Abbreviation for "Peptide Nucleic Acid (Fluorescent In Situ Hybridization)". A peptide is an organic chemical compound derived from a combination of several amino acids arranged in a defined order (sequence). It is a method with which certain DNA and RNA sequences in tissues, cells, nuclei and chromosomes can be localized in minute quantities. In this case, an artificially prepared probe of a nucleic acid is used, which "hybridizes" the nucleic acid to be detected, that is binds and makes visible. The term "in situ" refers to the detection being performed directly in the particular structure rather than biochemically in the test tube. The PNA probes used are labeled with a fluorescent dye. The method is mainly used in medicine to identify pathogens in human blood.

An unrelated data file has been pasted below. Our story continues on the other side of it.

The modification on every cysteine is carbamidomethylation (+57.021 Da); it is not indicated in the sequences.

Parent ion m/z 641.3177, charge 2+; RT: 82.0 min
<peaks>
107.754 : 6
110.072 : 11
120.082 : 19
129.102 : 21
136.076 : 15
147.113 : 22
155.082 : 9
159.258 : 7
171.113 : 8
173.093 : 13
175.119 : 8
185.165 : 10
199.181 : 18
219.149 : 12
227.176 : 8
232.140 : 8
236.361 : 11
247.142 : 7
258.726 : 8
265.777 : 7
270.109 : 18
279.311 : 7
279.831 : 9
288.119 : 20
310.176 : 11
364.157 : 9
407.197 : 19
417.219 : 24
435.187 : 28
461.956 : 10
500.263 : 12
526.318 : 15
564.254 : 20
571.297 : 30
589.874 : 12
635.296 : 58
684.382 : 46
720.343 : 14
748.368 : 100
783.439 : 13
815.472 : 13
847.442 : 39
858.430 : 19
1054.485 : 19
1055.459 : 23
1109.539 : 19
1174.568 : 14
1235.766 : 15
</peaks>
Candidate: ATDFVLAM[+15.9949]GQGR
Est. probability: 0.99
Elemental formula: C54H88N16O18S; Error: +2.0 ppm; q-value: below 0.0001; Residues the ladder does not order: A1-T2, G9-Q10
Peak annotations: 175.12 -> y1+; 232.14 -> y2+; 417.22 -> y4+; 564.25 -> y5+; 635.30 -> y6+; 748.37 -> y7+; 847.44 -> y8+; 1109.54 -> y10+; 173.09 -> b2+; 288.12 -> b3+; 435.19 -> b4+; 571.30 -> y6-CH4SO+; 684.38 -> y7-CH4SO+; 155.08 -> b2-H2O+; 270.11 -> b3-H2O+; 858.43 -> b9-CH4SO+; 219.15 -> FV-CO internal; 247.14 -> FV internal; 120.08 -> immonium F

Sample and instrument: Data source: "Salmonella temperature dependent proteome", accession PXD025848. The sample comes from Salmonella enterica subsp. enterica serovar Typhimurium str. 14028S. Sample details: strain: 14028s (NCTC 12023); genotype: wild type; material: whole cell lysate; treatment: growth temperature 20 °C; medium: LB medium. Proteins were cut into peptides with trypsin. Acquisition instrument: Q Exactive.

growing bacteria and yeast cells also produce a wealth of RNA sequences. In viticulture, therefore, the PNA-FISH method, for example, for locating the usually undesirable yeast species Brettanomyces bruxellensis in the wine and the resulting wine error horse sweat (Board) used. Compared to other similar methods, the application is far less expensive and quickly possible. The visualization in this case takes place in the single cell of the yeasts. On the one hand, a statement can be made about the general presence and also about the germ count and its status. If Brettanomyces is suspected, it is sufficient to remove one liter of wine from the barrel or the contents of a bottle. The method is also suitable for the detection of many other organisms. It is to be expected that many other microbiological reasons will arise in the future wine faults can be detected.